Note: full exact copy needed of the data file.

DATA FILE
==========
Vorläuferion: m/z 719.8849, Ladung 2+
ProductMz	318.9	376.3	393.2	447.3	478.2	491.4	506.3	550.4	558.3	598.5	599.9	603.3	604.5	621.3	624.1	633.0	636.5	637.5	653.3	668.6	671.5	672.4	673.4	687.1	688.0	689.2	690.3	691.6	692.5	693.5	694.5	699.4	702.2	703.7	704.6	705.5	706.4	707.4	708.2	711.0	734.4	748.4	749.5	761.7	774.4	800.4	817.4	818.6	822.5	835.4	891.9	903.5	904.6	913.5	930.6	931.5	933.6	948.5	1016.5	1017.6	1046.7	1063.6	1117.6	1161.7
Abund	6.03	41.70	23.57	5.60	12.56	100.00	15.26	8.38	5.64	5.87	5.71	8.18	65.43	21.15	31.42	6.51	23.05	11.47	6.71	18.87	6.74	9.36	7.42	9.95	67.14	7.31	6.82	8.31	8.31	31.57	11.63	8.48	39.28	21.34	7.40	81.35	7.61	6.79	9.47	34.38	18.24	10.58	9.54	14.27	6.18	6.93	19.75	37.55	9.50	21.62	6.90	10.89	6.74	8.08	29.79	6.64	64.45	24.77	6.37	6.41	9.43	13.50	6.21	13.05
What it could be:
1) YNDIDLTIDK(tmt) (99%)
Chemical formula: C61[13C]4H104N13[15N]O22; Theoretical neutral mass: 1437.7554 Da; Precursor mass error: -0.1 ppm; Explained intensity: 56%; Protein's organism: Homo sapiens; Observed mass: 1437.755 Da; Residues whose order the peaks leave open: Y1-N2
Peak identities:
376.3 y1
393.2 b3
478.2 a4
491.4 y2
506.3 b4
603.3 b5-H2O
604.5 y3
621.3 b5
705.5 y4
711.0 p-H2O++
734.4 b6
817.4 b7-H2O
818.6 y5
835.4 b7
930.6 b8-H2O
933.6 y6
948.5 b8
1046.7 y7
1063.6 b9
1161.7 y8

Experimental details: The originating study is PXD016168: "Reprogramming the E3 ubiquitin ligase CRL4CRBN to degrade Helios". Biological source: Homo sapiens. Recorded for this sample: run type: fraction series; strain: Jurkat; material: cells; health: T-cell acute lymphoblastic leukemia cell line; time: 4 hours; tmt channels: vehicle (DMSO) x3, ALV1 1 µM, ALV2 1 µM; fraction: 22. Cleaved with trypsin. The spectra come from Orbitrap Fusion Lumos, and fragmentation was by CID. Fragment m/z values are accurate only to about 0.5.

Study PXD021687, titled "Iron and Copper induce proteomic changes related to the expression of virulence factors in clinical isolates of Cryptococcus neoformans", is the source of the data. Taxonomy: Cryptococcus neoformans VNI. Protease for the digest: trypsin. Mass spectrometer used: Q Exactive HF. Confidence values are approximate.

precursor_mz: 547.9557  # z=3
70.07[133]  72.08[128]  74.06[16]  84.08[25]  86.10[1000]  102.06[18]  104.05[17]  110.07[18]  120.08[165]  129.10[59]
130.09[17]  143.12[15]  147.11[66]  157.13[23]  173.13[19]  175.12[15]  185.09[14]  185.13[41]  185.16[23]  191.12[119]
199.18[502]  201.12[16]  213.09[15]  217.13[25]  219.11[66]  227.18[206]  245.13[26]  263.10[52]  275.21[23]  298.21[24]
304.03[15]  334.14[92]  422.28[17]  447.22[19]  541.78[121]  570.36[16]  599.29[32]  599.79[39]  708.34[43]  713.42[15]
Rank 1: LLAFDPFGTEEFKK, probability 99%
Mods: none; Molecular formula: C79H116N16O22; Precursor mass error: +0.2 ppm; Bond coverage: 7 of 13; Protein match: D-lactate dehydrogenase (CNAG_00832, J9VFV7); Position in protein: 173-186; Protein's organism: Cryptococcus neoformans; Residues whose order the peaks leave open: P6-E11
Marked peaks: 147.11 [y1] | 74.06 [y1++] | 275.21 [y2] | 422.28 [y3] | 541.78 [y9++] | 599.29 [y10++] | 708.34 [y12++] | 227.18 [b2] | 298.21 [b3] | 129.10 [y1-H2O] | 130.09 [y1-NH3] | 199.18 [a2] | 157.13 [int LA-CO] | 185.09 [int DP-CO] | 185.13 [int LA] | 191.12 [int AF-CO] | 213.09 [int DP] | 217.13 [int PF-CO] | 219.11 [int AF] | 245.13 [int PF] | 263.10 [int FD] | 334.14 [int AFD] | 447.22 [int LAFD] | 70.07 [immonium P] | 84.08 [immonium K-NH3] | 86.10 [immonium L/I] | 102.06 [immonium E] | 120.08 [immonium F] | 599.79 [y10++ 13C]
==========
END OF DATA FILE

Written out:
Vorläuferion: m/z 719.8849, Ladung 2+
ProductMz	318.9	376.3	393.2	447.3	478.2	491.4	506.3	550.4	558.3	598.5	599.9	603.3	604.5	621.3	624.1	633.0	636.5	637.5	653.3	668.6	671.5	672.4	673.4	687.1	688.0	689.2	690.3	691.6	692.5	693.5	694.5	699.4	702.2	703.7	704.6	705.5	706.4	707.4	708.2	711.0	734.4	748.4	749.5	761.7	774.4	800.4	817.4	818.6	822.5	835.4	891.9	903.5	904.6	913.5	930.6	931.5	933.6	948.5	1016.5	1017.6	1046.7	1063.6	1117.6	1161.7
Abund	6.03	41.70	23.57	5.60	12.56	100.00	15.26	8.38	5.64	5.87	5.71	8.18	65.43	21.15	31.42	6.51	23.05	11.47	6.71	18.87	6.74	9.36	7.42	9.95	67.14	7.31	6.82	8.31	8.31	31.57	11.63	8.48	39.28	21.34	7.40	81.35	7.61	6.79	9.47	34.38	18.24	10.58	9.54	14.27	6.18	6.93	19.75	37.55	9.50	21.62	6.90	10.89	6.74	8.08	29.79	6.64	64.45	24.77	6.37	6.41	9.43	13.50	6.21	13.05
What it could be:
1) YNDIDLTIDK(tmt) (99%)
Chemical formula: C61[13C]4H104N13[15N]O22; Theoretical neutral mass: 1437.7554 Da; Precursor mass error: -0.1 ppm; Explained intensity: 56%; Protein's organism: Homo sapiens; Observed mass: 1437.755 Da; Residues whose order the peaks leave open: Y1-N2
Peak identities:
376.3 y1
393.2 b3
478.2 a4
491.4 y2
506.3 b4
603.3 b5-H2O
604.5 y3
621.3 b5
705.5 y4
711.0 p-H2O++
734.4 b6
817.4 b7-H2O
818.6 y5
835.4 b7
930.6 b8-H2O
933.6 y6
948.5 b8
1046.7 y7
1063.6 b9
1161.7 y8

Experimental details: The originating study is PXD016168: "Reprogramming the E3 ubiquitin ligase CRL4CRBN to degrade Helios". Biological source: Homo sapiens. Recorded for this sample: run type: fraction series; strain: Jurkat; material: cells; health: T-cell acute lymphoblastic leukemia cell line; time: 4 hours; tmt channels: vehicle (DMSO) x3, ALV1 1 µM, ALV2 1 µM; fraction: 22. Cleaved with trypsin. The spectra come from Orbitrap Fusion Lumos, and fragmentation was by CID. Fragment m/z values are accurate only to about 0.5.

Study PXD021687, titled "Iron and Copper induce proteomic changes related to the expression of virulence factors in clinical isolates of Cryptococcus neoformans", is the source of the data. Taxonomy: Cryptococcus neoformans VNI. Protease for the digest: trypsin. Mass spectrometer used: Q Exactive HF. Confidence values are approximate.

precursor_mz: 547.9557  # z=3
70.07[133]  72.08[128]  74.06[16]  84.08[25]  86.10[1000]  102.06[18]  104.05[17]  110.07[18]  120.08[165]  129.10[59]
130.09[17]  143.12[15]  147.11[66]  157.13[23]  173.13[19]  175.12[15]  185.09[14]  185.13[41]  185.16[23]  191.12[119]
199.18[502]  201.12[16]  213.09[15]  217.13[25]  219.11[66]  227.18[206]  245.13[26]  263.10[52]  275.21[23]  298.21[24]
304.03[15]  334.14[92]  422.28[17]  447.22[19]  541.78[121]  570.36[16]  599.29[32]  599.79[39]  708.34[43]  713.42[15]
Rank 1: LLAFDPFGTEEFKK, probability 99%
Mods: none; Molecular formula: C79H116N16O22; Precursor mass error: +0.2 ppm; Bond coverage: 7 of 13; Protein match: D-lactate dehydrogenase (CNAG_00832, J9VFV7); Position in protein: 173-186; Protein's organism: Cryptococcus neoformans; Residues whose order the peaks leave open: P6-E11
Marked peaks: 147.11 [y1] | 74.06 [y1++] | 275.21 [y2] | 422.28 [y3] | 541.78 [y9++] | 599.29 [y10++] | 708.34 [y12++] | 227.18 [b2] | 298.21 [b3] | 129.10 [y1-H2O] | 130.09 [y1-NH3] | 199.18 [a2] | 157.13 [int LA-CO] | 185.09 [int DP-CO] | 185.13 [int LA] | 191.12 [int AF-CO] | 213.09 [int DP] | 217.13 [int PF-CO] | 219.11 [int AF] | 245.13 [int PF] | 263.10 [int FD] | 334.14 [int AFD] | 447.22 [int LAFD] | 70.07 [immonium P] | 84.08 [immonium K-NH3] | 86.10 [immonium L/I] | 102.06 [immonium E] | 120.08 [immonium F] | 599.79 [y10++ 13C]